Physical distancing comes to factories
While most people are working from their homes to avoid exposure to coronavirus disease and comply with lockdown orders, workers at manufacturing plants producing essential goods, especially food, do not have the luxury of taking a break. They have to run the factories to avoid disruption in the supply chain. But how is physical distancing implemented in factories?
At the manufacturing sites of Po family-led Century Pacific Food, the maker of tuna and sardines brands such as Century Tuna and 555, employees are required to wear appropriate masks and face shields at all times.
Foot markers across shop floors help workers maintain a safe distance from each other, based on the distance prescribed by the World Health Organization.
“We stand by our commitment to help ensure food security during the COVID-19 crisis by keeping our plant fully operational,“ said Gregory Banzon, executive vice president and chief operating officer of Century Pacific.
“At the same time, we have to make the welfare of our employees a top priority to sustain operations during the enhanced community quarantine period. We have also adopted a variety of actions for the health, safety and comfort of our employees.”
The company has vowed to strictly observe social distancing even if it means reduced production due to fewer workers, to protect the health and well-being of its employees and customers. Physical distancing is required in all key processes of production at the tuna and sardine plants in General Santos City and Zamboanga.
Century Pacific has reduced manpower in the main plant by around 30 percent. Operating hours are the same but it allows more breaks for periodic disinfection.
Before entering the plant, employees go through a strict daily screening, including temperature reading, disinfecting foot baths and hand-washing. Hand sanitizer dispensers are deployed all over the plant for sustained levels of disinfection throughout the work day.
Factory workers have their own version of protective personal equipment. They are provided with masks, hair nets and manufacturing gowns. Those who have to interact frequently with coworkers are given face shields, adding extra layers of protection for workers in the production lines.
Worker resting areas during breaks are also laid out to ensure proper social distancing. Employees living outside the immediate community can ride the company shuttle—one seat apart—to get to and from the factory.
The extra steps in ensuring plant worker safety is seen to add to the overall safety of the canned products brands of Century Pacific, where each can is also processed in high heat exceeding 120 degrees Celsius and under very strict quality standards.
On employee welfare, the company’s workers also receive assistance in the form of free canned goods for their families, free meals at the plant along with vitamin supplements to boost their immunity. Century Pacific was among the first to respond to the call for the release of the prorated portion of the 13th month pay.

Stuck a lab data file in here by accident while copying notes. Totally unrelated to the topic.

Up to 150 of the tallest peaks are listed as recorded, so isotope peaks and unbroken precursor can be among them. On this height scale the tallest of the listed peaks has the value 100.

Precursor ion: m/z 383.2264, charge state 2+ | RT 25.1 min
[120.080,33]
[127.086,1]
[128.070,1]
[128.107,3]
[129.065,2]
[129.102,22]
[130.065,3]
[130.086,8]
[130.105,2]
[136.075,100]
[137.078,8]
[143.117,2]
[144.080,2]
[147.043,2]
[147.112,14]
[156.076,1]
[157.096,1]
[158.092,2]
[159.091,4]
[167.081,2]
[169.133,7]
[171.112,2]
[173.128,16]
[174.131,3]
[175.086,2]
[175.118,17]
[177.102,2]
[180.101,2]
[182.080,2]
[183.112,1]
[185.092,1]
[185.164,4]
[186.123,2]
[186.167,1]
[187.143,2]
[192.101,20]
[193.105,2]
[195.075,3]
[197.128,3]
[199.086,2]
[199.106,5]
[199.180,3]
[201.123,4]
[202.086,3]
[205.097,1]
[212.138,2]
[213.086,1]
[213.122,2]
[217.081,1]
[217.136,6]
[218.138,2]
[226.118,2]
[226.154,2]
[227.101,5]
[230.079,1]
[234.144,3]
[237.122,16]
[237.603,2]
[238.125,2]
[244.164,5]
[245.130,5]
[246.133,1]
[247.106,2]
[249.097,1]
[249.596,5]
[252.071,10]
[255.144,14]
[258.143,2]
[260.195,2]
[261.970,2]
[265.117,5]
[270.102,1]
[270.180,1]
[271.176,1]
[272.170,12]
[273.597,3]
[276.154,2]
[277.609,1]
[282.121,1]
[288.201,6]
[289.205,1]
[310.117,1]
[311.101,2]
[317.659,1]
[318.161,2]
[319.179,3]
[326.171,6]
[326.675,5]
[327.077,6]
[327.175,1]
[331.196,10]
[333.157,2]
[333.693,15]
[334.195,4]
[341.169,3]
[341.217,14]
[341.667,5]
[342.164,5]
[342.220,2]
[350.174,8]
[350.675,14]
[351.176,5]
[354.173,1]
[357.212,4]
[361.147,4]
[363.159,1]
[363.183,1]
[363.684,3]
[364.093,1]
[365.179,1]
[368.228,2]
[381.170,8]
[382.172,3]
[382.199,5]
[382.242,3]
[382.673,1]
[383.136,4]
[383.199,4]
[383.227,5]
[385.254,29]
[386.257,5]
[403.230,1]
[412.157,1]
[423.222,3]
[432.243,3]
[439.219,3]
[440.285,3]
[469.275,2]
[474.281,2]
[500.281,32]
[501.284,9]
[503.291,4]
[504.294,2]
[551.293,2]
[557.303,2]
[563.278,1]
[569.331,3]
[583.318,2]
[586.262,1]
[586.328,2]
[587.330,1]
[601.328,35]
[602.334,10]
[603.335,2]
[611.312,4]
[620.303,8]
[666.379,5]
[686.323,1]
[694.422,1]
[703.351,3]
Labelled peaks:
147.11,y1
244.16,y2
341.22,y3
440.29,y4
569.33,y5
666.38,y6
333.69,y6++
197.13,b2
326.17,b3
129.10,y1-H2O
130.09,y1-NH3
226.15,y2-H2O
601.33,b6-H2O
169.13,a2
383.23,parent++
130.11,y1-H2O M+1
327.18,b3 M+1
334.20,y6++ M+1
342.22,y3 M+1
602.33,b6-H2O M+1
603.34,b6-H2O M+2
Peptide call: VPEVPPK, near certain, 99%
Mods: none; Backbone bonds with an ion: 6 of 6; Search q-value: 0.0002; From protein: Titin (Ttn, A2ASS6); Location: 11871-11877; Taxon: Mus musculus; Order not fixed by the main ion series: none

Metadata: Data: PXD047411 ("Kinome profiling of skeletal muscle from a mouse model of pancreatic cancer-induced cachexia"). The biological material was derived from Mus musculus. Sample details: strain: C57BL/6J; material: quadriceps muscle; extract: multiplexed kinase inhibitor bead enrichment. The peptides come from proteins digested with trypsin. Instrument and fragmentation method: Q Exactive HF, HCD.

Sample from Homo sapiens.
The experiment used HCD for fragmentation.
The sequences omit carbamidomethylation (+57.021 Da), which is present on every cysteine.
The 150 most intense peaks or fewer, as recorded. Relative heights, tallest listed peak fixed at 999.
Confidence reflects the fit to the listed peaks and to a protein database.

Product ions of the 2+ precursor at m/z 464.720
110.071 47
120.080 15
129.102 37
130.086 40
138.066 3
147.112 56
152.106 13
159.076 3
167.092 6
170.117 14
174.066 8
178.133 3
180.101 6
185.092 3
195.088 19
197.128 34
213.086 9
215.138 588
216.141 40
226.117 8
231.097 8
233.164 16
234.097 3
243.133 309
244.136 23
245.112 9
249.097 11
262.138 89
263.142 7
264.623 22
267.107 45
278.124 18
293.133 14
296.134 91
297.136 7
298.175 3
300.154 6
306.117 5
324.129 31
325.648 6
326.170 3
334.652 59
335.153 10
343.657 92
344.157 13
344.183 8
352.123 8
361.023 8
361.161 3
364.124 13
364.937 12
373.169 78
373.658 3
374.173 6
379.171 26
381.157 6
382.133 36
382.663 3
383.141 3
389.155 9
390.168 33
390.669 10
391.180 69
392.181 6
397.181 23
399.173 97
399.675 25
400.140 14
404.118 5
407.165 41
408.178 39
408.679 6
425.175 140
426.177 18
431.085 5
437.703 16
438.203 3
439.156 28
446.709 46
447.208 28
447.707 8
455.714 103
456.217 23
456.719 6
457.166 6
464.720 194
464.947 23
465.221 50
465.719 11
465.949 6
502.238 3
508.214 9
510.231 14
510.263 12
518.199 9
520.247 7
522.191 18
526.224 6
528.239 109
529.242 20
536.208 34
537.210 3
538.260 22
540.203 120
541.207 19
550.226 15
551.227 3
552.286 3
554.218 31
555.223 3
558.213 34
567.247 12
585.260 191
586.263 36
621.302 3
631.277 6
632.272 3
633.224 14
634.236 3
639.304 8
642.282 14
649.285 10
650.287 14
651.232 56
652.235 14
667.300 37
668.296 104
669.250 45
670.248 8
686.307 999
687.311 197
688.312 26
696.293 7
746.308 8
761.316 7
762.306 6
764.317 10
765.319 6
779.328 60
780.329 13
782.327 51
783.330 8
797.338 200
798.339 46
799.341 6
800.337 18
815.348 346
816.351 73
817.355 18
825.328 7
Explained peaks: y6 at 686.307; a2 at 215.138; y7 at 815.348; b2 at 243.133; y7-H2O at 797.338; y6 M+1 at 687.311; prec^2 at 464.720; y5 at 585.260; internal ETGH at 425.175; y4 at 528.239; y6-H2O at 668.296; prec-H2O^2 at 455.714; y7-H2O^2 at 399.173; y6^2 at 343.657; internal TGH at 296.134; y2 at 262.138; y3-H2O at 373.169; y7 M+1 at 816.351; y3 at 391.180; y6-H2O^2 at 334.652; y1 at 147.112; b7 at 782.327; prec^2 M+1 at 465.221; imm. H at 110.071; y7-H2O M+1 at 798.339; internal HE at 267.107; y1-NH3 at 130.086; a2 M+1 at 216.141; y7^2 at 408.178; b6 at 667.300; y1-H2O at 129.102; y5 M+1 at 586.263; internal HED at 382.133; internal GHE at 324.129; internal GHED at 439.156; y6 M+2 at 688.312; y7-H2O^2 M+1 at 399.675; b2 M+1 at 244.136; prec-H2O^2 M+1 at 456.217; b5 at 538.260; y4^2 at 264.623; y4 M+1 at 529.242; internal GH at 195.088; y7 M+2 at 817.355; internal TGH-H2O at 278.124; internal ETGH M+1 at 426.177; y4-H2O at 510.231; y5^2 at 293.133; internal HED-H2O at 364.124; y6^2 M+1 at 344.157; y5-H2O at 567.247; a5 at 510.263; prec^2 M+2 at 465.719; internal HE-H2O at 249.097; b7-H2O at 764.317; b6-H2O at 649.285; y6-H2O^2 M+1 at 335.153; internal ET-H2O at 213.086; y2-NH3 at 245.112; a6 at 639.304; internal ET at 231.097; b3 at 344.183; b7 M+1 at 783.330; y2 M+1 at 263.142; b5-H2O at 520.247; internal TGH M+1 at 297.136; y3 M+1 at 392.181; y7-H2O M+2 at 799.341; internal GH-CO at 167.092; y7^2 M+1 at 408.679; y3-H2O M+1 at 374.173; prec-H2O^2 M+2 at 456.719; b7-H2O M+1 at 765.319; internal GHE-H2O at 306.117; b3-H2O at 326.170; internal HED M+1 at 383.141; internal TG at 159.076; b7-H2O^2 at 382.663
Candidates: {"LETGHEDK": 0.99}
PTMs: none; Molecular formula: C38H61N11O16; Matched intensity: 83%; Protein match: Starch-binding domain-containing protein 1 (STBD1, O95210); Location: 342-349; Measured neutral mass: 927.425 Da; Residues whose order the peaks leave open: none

“Our employees are the backbone of our operations and we need to keep an eye on their welfare, even more so during this global health crisis when we are doing our part in ensuring food security,” Banzon said.
Food and beverage giant San Miguel Corp.’s (SMC) chief Ramon Ang has repeatedly assured that there would be enough food for Filipinos to eat during the lockdown period.
SMC’s Ginebra San Miguel Inc. also recently retooled its liquor plants nationwide to produce rubbing alcohol to help medical front-liners in the war against the COVID-19 pandemic. The group also started producing nutribun-inspired breads for donation to poor communities severely affected by the quarantine.
In its production sites, strict guidelines for social distancing are observed. Wearing of face masks in and out of the workplace is mandated. Employees are asked to avoid close contact with anyone and maintain physical distance of at least six feet.
Employees are reminded to regularly clean hands with soap and water or 70 percent alcohol, as well as to clean their workspace before and after work.
For its part, D&L Industries has kept selected production lines operational during the lockdown to prevent any disruption in the supply of raw materials for the critical food and sanitation chemical industries.
To ensure social distancing, tape markers are placed on the floor where people need to line up. A distance of at least one meter is observed.
D&L has also implemented staggered attendance. Less than 25 percent of its workforce remains on duty during the lockdown period, D&L president Alvin Lao said.
“I believe that as a good corporate citizen, it is our responsibility to keep our employees safe and make sure there are no major disruptions in manufacturing raw materials used in basic food items and sanitation products that are crucial during these times. The food ingredients that we manufacture go into canned goods, noodles, biscuits and other shelf-stable snacks. We also manufacture sanitation chemicals such as alcohol, disinfectant spray and sanitizer, which are much needed due to current conditions,” Lao added.
D&L has moved large meetings to online platforms and constantly reminds its staff verbally and in internal groups. Staggered lunch breaks are implemented to avoid overcrowding at the eating areas.
The company manufactures customized food ingredients, specialty raw materials for plastics, and oleochemicals for personal and home care use. The company is also the manufacturer of Laurin CocoMCT, a coconut-derived immunity-boosting supplement rich in lauric acid that has antiviral and antibacterial properties. It also produces sanitation products such as Solbac disinfectant spray, Fresh Again alcohol and Bactofree sanitizer.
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